Basically a paint comprises dust-fine particles of pigment dispersed in a suitable binding agent, or medium. However most binding agents have the ability to refract, or bend rays of light as they travel through the paint. Thus although some pigments can appear glorious as dry powders, this glory can be considerably reduced when converted to paints following their mixing  with binding agents.

Before the fifteenth century an important binding agent was water used in the production of frescoes. Watercolours are of course thinned with water, but tempera paints are made using egg yolk as medium. Whereas tempera results in a uniform thin film of paint, paints that use oil (linseed, walnut or poppy) as a binding agent can be piled high on the paint surface.

Oil paints dry very slowly, allowing the artist to manipulate colours directly on the canvas, but importantly in oil paints each pigment particle is ‘insulated’ by a layer of fluid minimizing any long-term deleterious chemical interactions.

Artistic experiments with light and colour

Like scientists, artists have always been engaged in experimenting with materials, and their experiments with colour and light are well within this tradition.

From Renaissance times, artists have developed various approaches to depict the effects of light and shadow in their two-dimensional works. Artists such as Correggio and Caravaggio used shadows to create a dramatic effects. Certain parts of the painting can be lit up starkly, while the remainder are cast in varying degrees of deep shadow, creating an air of deliberate mystery.

Lively and bold colours can be used to emphasise the emotional aspects of a painting such as in the works of Raphael, Titian and Michelangelo. With a much more limited palette Rembrandt was nonetheless able to captivate emotions through subtle use of colour tones, creating deep shadows and golden light.

Later the English painter Turner proved a force for change. He was an intrepid experimenter with colour and his painting incorporated new, exotic and blazing colours, which broke through the ‘brown crusts’ of nineteenth-century painting.

In his desire to capture the interplay of light and colour, Turner was effectively a forerunner of  the Impressionists. For the Impressionists, it was essential to capture the ‘vibrations of colour’, which they achieved by espousing the concept of contrast in the use of complementary colours. Blue water was often embellished with strong orange, red-roofed houses sit in green foliage, and violet figures and shadows stand out against the creamy sails of yachts.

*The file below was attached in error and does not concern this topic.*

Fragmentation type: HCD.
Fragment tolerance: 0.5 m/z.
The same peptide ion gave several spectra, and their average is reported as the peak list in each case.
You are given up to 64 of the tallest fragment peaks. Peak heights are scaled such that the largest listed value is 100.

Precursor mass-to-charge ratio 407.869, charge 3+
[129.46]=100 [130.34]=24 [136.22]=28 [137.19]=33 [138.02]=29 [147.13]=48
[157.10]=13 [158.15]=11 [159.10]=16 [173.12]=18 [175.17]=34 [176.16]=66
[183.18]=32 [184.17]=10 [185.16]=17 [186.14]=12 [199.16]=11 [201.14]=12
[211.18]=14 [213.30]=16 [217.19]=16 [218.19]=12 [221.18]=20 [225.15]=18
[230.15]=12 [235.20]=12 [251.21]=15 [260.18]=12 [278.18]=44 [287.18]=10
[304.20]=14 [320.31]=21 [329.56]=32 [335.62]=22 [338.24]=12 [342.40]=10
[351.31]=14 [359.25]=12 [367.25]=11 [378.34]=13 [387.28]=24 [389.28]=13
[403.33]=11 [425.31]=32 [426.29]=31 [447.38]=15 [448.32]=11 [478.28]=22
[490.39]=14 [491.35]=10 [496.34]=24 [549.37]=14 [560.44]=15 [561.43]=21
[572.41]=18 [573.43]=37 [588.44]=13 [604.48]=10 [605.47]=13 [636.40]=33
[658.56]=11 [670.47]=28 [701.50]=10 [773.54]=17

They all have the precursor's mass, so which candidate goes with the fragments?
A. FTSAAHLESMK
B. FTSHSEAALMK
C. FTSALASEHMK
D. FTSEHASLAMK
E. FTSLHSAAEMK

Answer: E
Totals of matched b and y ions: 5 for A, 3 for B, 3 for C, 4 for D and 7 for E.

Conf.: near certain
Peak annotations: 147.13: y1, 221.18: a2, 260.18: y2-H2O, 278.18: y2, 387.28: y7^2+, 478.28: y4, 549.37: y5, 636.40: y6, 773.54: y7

Towards the beginning of the twentieth century, the paintings of van Gogh probably exhibit the most forceful and emotional use of colour in Western art. Working around the beginning of the twentieth century, the Fauves felt even the Impressionists rather dull, and preferred to use colour at full throttle. A later development was the use of colour as both form and subject, evident from the abstract paintings of such artists as Malevich, Kandinsky, Delaunay, Klee, Albers and Mondrian.

Malevich believed that form was feeling and his most famous painting is of a black square   representing feeling with a white border representing a void. Kandinsky also liberated colour and form from having to represent anything. In his view, colour was the keyboard and the artist the pianist.

Colours also overlap like a tune in music with rhythmic pulses  of light and dark in the paintings of Delaunay, whereas Klee often used tonally graded colour altered to be brighter or darker in the portrayal of shifting light.

By the 1950s painters such as Rothko aimed to produce large works such that the viewer gets the impression of being totally enveloped in colour.

Light itself as an art form

Many contemporary artists have incorporated actual light sources into their works. In the 1960s, although interest in the various manifestations of light was already in the air, artists such as Daniel Flavin made light a centre point of interest not only as a medium but also as a material, turning ordinary commercial fluorescent strip lighting into art objects.

Another artist, James Turrell, works at the very interface between art and science. A former student of astronomy, mathematics and psychology, the aim of his work is to make light tangible to the eyes in its material quality, turning perception itself into a topic of art. He makes human perception the object of viewing,

In summary it can be appreciated that overall a very significant numbers of artists have made considerable efforts to experiment with both colour and light and also to incorporate many scientific developments in their works.

‘A Rainbow of Colour and Light’ with Prof. Roy Burdon takes place at the Pier Arts Centre in Stromness on the afternoon of Sunday 6 September at 3.30 pm.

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About The Author

Roy Burdon

Roy Burdon was professor of biochemistry at Glasgow and of molecular biology at Strathclyde, and is the author of over 200 scientific papers and six books. His paintings – oil, watercolour and acrylic – have been exhibited at many galleries in group and solo exhibitions. He is a Fellow of the Royal Society of Edinburgh.